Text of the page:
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Technology, infrastructure, governance and anticorruption, human development, subjective wellbeing/happiness
Charles Kenny is a senior fellow and the director of technology and development at the Center for Global Development. His current work focuses on gender and development, the role of technology in development, governance and anticorruption and the post-2015 development agenda. He has published articles, chapters and books on issues including what we know about the causes of economic growth, the link between economic growth and broader development, the causes of improvements in global health, the link between economic growth and happiness, the end of the Malthusian trap, the role of communications technologies in development, the ‘digital divide,’ corruption, and progress towards the Millennium Development Goals. He is the author of the book "Getting Better: Why Global Development is Succeeding, and How We Can Improve the World Even More" and “The Upside of Down: Why the Rise of the Rest is Great for the West.” He has been a contributing editor at Foreign Policy magazine and a regular contributor to Business Week magazine. Kenny was previously at the World Bank, where his assignments included working with the VP for the Middle East and North Africa Region, coordinating work on governance and anticorruption in infrastructure and natural resources, and managing a number of investment and technical assistance projects covering telecommunications and the Internet.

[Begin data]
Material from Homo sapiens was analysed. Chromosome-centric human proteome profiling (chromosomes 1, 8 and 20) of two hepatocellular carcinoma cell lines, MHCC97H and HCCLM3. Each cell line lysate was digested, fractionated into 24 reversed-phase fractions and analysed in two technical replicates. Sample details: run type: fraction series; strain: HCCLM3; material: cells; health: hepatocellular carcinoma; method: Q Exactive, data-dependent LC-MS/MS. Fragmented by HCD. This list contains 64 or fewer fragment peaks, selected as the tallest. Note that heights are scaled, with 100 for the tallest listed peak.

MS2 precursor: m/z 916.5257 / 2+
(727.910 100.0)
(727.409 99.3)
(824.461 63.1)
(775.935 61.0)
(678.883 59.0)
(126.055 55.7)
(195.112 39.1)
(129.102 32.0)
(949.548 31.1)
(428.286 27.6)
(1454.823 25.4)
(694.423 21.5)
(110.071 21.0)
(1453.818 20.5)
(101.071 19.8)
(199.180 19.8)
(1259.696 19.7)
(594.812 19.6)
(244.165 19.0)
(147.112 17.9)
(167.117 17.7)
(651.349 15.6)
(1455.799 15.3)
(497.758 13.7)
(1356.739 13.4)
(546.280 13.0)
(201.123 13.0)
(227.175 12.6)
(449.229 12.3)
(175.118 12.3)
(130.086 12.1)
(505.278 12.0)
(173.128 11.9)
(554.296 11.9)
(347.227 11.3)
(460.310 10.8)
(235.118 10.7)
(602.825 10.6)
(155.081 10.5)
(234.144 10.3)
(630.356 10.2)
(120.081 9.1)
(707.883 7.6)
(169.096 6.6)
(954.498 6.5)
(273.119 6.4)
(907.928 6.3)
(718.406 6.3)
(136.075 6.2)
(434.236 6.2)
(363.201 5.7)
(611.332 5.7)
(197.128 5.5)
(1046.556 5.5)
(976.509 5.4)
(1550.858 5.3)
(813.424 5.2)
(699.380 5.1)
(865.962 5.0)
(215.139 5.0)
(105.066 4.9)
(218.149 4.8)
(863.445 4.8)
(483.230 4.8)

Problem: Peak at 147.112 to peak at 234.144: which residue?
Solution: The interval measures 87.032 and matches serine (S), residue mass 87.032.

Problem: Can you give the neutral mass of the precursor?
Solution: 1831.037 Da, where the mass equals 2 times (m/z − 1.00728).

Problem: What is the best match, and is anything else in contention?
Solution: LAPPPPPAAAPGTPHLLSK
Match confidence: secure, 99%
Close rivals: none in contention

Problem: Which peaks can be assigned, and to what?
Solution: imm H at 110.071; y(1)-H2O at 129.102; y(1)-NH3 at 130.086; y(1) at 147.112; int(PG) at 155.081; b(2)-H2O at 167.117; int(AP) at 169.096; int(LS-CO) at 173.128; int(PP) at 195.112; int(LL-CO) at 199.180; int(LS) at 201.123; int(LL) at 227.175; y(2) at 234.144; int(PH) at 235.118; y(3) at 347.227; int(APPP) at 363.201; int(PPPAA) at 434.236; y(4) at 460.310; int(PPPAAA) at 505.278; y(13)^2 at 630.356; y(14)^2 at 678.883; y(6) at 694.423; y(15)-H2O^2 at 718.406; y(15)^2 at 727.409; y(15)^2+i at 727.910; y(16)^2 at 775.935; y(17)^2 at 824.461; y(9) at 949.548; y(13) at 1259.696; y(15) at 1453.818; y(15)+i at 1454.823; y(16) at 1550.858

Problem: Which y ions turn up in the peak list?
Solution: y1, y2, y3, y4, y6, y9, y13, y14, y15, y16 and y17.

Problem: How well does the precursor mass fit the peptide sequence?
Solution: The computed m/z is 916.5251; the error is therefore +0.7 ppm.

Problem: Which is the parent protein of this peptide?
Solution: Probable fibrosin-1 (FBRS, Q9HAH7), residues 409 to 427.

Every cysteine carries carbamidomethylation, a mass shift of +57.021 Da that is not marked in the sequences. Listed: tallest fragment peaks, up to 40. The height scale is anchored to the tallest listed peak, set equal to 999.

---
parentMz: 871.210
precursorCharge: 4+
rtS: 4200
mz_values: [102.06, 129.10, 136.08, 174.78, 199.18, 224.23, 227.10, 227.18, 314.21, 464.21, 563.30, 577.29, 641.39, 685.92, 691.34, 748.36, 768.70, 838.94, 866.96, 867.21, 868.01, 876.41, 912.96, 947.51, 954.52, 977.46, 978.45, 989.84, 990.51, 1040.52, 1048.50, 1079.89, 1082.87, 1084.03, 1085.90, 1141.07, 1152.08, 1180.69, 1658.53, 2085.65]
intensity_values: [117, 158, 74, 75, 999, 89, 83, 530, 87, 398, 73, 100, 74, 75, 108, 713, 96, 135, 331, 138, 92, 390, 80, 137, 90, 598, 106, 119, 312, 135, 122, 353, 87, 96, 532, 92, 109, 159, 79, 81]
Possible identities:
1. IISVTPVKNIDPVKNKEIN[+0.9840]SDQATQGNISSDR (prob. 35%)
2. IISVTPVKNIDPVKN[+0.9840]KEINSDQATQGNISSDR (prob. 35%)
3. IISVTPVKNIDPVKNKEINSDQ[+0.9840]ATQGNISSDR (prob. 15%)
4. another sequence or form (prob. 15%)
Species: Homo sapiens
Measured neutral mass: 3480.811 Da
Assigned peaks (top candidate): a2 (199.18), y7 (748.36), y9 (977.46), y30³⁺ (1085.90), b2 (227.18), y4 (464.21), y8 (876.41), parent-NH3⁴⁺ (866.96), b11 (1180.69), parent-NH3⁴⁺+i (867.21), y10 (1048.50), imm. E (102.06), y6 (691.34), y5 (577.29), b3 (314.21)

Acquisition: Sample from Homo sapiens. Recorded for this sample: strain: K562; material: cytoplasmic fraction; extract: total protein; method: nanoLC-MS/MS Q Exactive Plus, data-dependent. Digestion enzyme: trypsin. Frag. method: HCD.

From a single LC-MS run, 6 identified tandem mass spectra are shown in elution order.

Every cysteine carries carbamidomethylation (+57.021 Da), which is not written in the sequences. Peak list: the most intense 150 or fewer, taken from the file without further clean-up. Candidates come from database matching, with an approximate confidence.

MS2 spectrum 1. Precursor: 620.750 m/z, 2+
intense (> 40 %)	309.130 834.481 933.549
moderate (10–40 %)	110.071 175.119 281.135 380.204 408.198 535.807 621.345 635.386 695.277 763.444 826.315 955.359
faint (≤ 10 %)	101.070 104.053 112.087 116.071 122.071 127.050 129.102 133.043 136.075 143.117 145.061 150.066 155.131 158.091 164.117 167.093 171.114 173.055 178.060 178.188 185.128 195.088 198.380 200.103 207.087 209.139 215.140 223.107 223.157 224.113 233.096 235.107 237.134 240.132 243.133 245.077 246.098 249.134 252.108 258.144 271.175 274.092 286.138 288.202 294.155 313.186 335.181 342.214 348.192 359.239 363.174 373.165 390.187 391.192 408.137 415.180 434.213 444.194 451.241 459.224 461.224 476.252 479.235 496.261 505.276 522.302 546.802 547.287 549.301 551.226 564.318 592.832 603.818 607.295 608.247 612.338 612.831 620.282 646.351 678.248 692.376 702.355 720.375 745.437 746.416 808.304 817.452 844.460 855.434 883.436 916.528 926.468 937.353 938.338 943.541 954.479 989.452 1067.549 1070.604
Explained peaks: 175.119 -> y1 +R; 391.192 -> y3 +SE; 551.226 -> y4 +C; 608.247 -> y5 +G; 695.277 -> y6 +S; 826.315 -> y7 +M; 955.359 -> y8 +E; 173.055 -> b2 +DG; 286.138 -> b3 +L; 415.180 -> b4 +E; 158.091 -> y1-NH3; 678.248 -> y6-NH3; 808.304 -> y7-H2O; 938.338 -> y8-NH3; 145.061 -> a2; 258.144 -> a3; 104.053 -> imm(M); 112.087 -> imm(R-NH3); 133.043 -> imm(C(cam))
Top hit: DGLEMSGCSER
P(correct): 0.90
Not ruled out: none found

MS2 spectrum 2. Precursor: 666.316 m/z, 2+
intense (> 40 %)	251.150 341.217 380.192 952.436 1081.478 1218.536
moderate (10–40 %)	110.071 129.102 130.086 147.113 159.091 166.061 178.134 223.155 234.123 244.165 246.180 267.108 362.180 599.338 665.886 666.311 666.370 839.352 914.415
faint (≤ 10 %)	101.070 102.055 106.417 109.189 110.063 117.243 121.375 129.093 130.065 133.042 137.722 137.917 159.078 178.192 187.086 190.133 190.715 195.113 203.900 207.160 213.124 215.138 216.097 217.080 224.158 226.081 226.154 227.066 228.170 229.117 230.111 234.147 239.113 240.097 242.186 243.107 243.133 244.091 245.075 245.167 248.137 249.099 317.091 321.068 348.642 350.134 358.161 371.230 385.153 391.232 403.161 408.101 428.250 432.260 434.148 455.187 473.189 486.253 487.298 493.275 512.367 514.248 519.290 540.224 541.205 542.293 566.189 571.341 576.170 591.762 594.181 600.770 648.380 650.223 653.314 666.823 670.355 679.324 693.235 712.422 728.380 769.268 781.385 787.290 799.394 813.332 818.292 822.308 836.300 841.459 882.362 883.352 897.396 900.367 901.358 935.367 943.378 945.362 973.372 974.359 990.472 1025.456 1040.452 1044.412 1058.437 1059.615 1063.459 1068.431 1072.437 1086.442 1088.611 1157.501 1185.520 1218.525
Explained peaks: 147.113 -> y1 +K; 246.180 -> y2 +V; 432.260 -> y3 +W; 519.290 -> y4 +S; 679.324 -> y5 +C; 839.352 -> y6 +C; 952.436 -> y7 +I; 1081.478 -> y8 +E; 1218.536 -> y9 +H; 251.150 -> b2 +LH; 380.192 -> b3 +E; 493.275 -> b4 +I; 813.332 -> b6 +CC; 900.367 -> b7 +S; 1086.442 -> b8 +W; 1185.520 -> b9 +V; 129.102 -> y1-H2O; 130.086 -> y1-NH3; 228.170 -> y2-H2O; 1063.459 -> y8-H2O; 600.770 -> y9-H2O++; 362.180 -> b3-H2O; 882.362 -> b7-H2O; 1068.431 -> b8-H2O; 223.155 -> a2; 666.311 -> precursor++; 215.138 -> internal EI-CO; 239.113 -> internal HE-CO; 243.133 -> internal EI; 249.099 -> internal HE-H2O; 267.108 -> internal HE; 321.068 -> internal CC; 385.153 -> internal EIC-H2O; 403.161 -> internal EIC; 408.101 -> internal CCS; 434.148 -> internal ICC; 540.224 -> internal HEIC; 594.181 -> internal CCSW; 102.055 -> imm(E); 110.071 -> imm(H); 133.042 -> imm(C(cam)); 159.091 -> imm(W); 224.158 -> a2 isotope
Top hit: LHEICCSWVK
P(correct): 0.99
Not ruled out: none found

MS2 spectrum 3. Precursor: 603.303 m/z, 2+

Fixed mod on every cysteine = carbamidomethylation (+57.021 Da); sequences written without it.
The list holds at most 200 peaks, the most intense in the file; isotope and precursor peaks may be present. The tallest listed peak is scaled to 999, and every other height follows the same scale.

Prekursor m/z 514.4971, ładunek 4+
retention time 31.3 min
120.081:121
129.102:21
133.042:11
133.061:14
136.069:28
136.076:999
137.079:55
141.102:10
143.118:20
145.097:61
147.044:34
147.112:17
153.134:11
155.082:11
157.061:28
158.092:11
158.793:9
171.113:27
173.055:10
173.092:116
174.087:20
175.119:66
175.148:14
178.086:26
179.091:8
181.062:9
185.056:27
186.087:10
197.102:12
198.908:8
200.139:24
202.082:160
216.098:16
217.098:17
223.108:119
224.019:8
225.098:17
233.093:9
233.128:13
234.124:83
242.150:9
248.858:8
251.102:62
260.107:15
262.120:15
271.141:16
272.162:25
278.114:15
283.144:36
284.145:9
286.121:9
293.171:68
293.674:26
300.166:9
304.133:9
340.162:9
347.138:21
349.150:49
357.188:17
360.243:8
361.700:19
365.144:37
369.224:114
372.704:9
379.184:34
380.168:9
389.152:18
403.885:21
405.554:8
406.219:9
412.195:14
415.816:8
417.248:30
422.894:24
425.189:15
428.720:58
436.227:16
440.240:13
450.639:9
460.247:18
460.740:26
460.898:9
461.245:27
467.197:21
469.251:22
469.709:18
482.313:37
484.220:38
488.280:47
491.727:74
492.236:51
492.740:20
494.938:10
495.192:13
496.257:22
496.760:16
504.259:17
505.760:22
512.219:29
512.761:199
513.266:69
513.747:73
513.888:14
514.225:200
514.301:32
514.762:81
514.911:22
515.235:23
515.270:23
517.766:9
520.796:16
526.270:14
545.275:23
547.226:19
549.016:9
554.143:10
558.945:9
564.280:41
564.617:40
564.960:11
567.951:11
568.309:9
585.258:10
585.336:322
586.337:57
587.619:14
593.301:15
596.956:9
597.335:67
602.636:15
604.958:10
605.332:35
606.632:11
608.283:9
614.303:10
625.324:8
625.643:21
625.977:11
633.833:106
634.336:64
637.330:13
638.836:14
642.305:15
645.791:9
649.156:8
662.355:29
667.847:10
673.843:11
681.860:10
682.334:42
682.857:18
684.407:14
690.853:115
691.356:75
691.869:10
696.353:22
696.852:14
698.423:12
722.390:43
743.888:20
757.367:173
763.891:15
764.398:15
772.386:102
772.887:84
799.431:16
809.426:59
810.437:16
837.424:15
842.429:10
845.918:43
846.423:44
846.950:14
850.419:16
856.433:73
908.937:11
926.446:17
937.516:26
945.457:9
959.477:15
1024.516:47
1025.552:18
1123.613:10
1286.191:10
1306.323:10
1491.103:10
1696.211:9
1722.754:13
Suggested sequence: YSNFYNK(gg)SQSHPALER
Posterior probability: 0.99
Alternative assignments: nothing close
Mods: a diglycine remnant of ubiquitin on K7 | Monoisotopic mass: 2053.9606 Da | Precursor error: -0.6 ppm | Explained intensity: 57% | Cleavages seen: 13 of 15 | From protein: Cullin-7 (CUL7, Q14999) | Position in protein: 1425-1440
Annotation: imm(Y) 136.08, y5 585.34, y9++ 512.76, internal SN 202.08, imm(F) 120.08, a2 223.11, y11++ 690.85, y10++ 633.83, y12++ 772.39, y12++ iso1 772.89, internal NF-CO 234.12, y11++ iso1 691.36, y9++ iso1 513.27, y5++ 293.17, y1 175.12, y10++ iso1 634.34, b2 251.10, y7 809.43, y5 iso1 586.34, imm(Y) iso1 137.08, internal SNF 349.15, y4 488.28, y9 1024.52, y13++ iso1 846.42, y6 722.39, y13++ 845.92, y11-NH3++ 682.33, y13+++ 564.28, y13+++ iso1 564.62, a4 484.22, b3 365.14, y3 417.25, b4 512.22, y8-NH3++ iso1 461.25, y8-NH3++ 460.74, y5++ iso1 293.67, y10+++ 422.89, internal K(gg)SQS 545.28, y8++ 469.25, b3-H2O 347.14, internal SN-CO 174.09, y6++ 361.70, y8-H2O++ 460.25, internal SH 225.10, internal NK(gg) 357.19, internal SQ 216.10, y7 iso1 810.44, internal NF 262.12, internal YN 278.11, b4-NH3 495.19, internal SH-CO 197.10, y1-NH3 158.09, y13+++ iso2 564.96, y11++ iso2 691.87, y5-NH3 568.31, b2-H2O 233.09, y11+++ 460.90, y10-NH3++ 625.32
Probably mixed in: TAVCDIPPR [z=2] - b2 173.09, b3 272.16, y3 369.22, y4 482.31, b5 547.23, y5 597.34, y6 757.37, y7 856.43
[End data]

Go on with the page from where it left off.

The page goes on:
There’s increasing appetite in the US to follow the UK model and launch a review of US spending through international organizations like the United Nations and the World Bank. There is a lot to be said for such an exercise—my colleague Todd Moss even carried out a mock version for the US a few years ago which suggested plaudits for Gavi and the African Development Fund alongside brickbats for the ILO and UNESCO. But I think the model has a serious weakness if it is going to be applied as broadly in the US as some proposals, including a draft executive order making the rounds, imply. I’d argue for (preferably) limiting the review to like-to-like comparisons covering aid and development institutions or (at least) using different criteria for judging the many different types of international organizations.